Roy Clark was elected to the Country Music Hall of Fame in 2009.
1995 published his autobiography, My Life — In Spite Of Myself.
Roy Linwood Clark (April 15, 1933 – November 15, 2018) an American singer and musician. He is best known for having hosted Hee Haw, a nationally televised country variety show, from 1969 to 1997. Clark was an important and influential figure in country music, both as a performer and in helping to popularize the genre.
Clark was born April 15, 1933, in Meherrin, Virginia, one of five children born to Hester Linwood Clark and Lillian Clark (Oliver). His father was a tobacco farmer. He spent his childhood in Meherrin and New York City, where his father moved the family to take jobs during the Great Depression. When Clark was 11 years old, his family moved to a home on 1st Street SE in the Washington Highlands neighborhood of Washington, D.C., after his father found work at the Washington Navy Yard.
Clark’s father was a semi-professional musician who played banjo, fiddle, and guitar, and his mother played piano. The first musical instrument Clark ever played was a four-string cigar box with a ukulele neck attached to it, which he picked up in elementary school. Hester Clark taught his son to play guitar when Roy was 14 years old, and soon Clark was playing banjo, guitar, and mandolin. “Guitar was my real love, though,” Clark later said. “I never copied anyone, but I was certainly influenced by them; especially by George Barnes. I just loved his swing style and tone.”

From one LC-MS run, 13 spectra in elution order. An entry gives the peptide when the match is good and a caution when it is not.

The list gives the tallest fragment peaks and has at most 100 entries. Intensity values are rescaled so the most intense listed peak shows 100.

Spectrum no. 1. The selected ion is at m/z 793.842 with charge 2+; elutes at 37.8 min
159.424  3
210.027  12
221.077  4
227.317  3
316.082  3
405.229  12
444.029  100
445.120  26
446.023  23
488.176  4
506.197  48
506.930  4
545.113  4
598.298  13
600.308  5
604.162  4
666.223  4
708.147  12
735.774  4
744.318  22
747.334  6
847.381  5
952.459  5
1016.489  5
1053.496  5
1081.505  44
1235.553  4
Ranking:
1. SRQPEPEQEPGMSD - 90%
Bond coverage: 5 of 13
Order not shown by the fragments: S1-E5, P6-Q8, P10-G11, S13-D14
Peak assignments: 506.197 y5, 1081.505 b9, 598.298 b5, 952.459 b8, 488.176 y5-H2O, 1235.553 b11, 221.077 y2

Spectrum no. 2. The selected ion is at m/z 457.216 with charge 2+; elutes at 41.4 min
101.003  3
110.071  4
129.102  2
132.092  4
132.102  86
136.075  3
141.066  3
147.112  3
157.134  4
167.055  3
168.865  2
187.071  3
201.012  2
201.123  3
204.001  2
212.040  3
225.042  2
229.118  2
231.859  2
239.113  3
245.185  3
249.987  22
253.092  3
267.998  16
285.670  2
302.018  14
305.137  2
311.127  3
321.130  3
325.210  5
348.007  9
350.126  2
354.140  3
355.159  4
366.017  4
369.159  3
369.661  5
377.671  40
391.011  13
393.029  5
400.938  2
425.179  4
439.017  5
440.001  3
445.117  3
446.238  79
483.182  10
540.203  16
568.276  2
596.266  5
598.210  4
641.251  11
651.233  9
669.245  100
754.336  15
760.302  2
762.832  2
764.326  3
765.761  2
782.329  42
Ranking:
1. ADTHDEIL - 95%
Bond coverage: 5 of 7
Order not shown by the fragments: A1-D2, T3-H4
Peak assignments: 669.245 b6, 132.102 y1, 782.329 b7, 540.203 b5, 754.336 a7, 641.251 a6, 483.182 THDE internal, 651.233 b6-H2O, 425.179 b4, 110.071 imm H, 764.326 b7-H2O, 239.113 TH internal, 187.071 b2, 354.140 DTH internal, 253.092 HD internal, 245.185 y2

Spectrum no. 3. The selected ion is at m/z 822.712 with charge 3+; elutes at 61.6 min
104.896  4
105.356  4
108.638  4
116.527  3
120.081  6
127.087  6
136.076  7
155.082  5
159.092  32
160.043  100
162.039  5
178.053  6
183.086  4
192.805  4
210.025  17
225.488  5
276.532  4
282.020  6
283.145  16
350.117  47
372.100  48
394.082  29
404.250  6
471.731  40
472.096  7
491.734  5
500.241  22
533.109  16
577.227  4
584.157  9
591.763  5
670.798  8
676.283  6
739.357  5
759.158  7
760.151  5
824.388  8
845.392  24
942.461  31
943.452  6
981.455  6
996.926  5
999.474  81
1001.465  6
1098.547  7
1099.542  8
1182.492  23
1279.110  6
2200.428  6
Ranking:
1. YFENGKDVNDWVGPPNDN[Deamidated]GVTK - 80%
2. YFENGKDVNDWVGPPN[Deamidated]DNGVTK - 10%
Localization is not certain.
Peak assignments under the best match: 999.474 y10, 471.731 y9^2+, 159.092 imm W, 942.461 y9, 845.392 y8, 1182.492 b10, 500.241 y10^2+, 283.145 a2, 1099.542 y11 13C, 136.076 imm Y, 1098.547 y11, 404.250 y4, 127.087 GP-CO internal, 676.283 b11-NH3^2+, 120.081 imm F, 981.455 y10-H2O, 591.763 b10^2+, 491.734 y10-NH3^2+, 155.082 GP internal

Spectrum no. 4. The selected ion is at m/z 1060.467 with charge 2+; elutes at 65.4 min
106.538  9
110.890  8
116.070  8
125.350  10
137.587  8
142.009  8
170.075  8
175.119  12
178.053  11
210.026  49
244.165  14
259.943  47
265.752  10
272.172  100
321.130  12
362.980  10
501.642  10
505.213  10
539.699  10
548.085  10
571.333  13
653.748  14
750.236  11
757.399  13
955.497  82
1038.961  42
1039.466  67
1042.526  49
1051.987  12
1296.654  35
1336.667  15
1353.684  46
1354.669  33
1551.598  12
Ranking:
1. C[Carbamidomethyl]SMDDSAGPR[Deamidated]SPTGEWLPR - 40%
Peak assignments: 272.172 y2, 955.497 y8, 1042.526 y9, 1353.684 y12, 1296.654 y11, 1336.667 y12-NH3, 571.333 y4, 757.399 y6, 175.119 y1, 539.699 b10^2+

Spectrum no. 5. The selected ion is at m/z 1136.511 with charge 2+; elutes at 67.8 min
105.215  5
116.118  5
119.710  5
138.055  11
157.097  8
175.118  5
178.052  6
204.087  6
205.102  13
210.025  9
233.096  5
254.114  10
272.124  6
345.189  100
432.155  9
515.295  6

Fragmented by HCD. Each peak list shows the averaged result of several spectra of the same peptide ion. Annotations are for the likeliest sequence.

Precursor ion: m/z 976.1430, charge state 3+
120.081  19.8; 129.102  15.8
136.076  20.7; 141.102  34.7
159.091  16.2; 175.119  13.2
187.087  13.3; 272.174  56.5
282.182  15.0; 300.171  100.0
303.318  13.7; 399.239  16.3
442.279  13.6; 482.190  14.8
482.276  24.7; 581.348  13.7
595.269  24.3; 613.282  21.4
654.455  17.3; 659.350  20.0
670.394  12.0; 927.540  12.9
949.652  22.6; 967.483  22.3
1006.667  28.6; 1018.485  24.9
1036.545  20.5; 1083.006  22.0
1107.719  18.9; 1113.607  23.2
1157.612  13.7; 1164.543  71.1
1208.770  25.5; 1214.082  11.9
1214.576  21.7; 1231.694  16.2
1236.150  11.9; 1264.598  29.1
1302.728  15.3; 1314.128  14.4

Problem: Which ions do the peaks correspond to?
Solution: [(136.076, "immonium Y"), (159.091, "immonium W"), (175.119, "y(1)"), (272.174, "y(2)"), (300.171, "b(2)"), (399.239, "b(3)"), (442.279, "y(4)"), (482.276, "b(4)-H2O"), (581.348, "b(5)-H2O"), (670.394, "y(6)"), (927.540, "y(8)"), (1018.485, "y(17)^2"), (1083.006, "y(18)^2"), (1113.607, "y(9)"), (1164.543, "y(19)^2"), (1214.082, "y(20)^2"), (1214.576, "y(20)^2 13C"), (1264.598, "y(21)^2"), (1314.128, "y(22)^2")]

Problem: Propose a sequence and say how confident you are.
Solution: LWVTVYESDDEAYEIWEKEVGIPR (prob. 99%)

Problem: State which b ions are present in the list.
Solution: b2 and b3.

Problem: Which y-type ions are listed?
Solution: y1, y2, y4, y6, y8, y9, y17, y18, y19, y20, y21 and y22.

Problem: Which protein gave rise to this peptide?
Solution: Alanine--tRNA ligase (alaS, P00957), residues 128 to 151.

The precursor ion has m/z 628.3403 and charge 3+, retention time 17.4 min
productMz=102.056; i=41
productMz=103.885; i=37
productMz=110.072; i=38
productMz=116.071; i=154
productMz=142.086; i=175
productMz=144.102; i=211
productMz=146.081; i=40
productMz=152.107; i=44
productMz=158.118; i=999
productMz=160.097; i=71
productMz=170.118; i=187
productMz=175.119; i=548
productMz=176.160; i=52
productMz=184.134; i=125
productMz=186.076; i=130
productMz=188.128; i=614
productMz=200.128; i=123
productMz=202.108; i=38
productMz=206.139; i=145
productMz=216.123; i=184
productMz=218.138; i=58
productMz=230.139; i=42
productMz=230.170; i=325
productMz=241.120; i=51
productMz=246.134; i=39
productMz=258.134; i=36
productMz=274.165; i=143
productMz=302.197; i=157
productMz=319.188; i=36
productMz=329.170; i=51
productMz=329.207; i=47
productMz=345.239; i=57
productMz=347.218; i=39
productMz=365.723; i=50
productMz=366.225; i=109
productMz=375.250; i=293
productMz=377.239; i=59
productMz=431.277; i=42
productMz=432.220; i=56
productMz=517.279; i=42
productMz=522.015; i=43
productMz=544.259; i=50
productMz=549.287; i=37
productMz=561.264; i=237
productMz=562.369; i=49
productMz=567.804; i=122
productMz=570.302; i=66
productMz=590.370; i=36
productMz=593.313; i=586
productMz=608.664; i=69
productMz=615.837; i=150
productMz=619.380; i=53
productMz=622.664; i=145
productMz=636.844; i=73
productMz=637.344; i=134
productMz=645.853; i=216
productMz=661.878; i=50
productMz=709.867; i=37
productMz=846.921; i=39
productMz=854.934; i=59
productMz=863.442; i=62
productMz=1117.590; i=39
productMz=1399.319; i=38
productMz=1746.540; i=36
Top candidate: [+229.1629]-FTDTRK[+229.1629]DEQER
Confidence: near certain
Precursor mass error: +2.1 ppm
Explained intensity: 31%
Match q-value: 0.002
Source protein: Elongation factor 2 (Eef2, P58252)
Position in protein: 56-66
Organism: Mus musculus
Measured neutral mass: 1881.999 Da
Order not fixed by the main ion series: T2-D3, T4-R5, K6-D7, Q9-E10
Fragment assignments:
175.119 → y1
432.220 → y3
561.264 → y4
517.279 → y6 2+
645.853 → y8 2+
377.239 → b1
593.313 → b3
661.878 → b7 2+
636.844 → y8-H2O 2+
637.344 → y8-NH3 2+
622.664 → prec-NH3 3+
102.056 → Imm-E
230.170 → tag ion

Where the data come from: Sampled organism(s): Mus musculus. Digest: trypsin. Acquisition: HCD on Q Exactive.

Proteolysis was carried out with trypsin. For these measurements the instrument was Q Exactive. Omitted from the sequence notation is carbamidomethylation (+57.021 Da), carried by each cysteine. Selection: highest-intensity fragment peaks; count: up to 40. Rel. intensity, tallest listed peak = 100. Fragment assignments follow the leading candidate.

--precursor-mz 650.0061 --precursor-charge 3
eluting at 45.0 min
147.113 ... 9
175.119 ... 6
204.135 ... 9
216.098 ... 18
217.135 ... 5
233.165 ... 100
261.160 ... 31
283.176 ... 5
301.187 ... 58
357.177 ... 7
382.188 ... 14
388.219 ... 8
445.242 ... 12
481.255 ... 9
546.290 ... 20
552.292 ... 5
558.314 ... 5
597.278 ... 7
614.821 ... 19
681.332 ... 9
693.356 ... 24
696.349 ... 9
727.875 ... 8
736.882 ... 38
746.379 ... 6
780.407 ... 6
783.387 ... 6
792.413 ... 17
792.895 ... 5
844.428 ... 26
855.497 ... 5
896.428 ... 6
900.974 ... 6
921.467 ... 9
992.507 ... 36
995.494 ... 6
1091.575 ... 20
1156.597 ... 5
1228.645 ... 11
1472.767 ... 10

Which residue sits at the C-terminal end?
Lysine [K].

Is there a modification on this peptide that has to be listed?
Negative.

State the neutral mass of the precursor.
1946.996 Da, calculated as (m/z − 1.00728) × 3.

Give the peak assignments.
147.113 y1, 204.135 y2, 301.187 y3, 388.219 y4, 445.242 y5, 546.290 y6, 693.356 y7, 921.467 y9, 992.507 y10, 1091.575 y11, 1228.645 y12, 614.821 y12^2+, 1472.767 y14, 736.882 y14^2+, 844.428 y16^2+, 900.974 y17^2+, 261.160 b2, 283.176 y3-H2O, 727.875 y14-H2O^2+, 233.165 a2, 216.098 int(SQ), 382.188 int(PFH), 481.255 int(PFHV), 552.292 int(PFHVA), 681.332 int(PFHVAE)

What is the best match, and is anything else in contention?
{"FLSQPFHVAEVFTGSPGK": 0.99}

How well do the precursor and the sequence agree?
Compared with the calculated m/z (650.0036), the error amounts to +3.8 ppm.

Clark also found inspiration in other local D.C. musicians. “One of the things that influenced me growing up around Washington, D.C., in the ’50s was that it had an awful lot of good musicians. And I used to go in and just steal them blind. I stole all their licks. It wasn’t until years later that I found out that a lot of them used to cringe when I’d come in and say, ‘Oh, no! Here comes that kid again.'” As for his banjo style, Clark said in 1985, “When I started playing, you didn’t have many choices to follow, and Earl Scruggs was both of them.” Clark won the National Banjo Championship in 1947 and 1948, and briefly toured with a band when he was 15.
Clark was very shy, and turned to humor as a way of easing his timidity. Country-western music was widely derided by Clark’s schoolmates, leaving him socially isolated. Clowning around, he felt, helped him to fit in again. Clark used humor as a musician as well, and it was not until the mid 1960s that he felt confident enough to perform in public without using humor in his act.
Roy Clark earned Seven CMA Awards, among them the coveted Entertainer of the Year Award in 1973. He was Comedian of the Year for 1970, won the Instrumental Group of the Year Award (with banjoist Buck Trent) in 1975 and 1976, and was named Instrumentalist of the Year in 1977, 1978, and 1980. His rendition of “Alabama Jubilee” earned him a 1982 Grammy for Best Country Instrumental Performance.
Mr. Clark died due to complications from pneumonia at home in Tulsa, Okla. on Thursday (Nov. 15), 2018 He was 85